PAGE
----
Rugs & Textiles
Rugs & textiles represent cultures and time periods in a way that few other items can. That is why the market remains strong for exceptional and diverse pieces, including classic art forms like European tapestries. These tapestries were extremely common during the late Medieval Period and Early Renaissance in Europe especially in public buildings like churches. French tapestry, like other Western tapestry styles, boasted huge figural designs using vibrant colors and gigantic swaths of fabric. Many tapestries were over 15 feet long, much larger than most textile art forms.
The most typical antique textile is rugs. Antique rugs vary between cultures with Persian and other Middle Eastern cultures often viewed as the peak of good rug making. Anatolian rugs are also in this peak area. Anatolia is in the same geographic area as modern Turkey and the term “Anatolian rugs” refers generally to rugs made in territories once dominated by the Ottoman Empire. This term is often viewed as interchangeable with “Persian rugs”. However, the term “Persian Rugs” is not limited to antique carpets but also includes carpets woven in modern day Iran. High quality antique Central Asian carpets, along with antique Chinese and European rugs are in demand among collectors. Another highly sought after region of origin is central France, specifically the Aubusson village where carpets were made for the Savonnerie court of nobles.
Another type of popular weaving is Kashmiri shawls. Kashmir or Kashmiri shawls refer to shawls made in the Kashmir region of India using a specific type of goat wool. It is not to be confused with cashmere, which is a broad category of wool goods made from goats worldwide. Kashmir wool is made from Kashmir goats in the Kashmir region of India and features distinct patterns, especially paisleys. These shawls are beautifully woven and are part of the reason cashmere became a popular type of wool. Specific ethnographic textiles like the Kashmiri shawls, which feature patterns from a specific ethnic group and region will always hold value among collectors. Examples include Baluchi rugs, Anatolian rugs, and Ottoman embroidery. To read more about a Caucasian Kazak Rug seen at a local appraisal event, learn more about natural and synthetic dyes used for rugs, as well as how to distinguish between Persian rugs Western rugs merely by their size, click here.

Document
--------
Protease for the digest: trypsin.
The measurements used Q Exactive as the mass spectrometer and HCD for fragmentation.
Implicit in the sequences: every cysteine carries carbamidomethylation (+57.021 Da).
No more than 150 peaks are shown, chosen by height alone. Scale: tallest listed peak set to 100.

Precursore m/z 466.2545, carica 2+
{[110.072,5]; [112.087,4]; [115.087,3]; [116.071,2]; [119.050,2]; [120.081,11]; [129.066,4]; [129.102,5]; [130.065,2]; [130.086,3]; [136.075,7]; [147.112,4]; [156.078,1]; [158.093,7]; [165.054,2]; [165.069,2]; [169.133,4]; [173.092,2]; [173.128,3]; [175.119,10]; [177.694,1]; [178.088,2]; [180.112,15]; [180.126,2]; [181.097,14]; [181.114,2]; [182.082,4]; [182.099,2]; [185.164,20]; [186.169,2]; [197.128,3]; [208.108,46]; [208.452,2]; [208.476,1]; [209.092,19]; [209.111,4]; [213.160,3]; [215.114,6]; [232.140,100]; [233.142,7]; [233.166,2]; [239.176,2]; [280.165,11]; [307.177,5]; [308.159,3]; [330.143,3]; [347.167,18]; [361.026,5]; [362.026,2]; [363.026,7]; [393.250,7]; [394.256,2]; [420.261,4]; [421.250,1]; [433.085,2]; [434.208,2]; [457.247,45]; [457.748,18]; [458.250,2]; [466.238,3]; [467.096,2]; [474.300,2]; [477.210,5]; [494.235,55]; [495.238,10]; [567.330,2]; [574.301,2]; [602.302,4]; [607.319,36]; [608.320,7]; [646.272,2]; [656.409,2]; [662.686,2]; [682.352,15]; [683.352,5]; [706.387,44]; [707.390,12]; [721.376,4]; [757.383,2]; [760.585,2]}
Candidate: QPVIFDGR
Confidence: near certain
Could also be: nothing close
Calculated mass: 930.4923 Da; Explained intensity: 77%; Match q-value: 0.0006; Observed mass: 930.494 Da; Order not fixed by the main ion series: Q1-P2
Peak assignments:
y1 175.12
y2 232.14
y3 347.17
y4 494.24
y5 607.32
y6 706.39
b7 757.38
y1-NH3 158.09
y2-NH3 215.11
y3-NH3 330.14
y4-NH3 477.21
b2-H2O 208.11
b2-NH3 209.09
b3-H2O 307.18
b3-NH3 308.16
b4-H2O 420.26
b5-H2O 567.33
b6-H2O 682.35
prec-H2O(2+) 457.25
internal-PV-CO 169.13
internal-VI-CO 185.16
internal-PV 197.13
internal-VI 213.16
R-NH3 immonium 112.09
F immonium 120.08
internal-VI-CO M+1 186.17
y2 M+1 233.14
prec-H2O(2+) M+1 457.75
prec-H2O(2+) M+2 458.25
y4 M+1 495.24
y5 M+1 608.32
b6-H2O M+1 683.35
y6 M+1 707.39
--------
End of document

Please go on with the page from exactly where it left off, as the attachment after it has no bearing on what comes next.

American Textile Art
Ethnographic textiles like American Indian blankets and weavings are also highly collectible. Designs and colors can vary widely between American Indian tribes. Unfortunately, many goods marketed as authentic pieces are actually well-made fakes. At Mark Lawson Antiques, we strive to keep our clients as informed about their pieces as possible. Other American textiles with good value are folk art quilts. In the late 19th and early 20th centuries, quilts became less important for pure warmth and soon became an expressive kind of textile art. American folk artists made beautiful quilts in all kinds of designs. Like quilts, a type of home craft with collectible value, schoolgirl samplers and embroideries now have become sought after. An embroidery or cross stitch sampler was a way for the creator to demonstrate their skill level. Often, samplers feature incredible detail and fine craftsmanship, which is what makes well done samplers so desirable. Both British and American schoolgirl samplers have a strong market.
We at Mark Lawson Antiques buy these types of textiles in our Albany NY and Saratoga Springs NY offices. To make an appointment to sell your antique textiles, contact us today!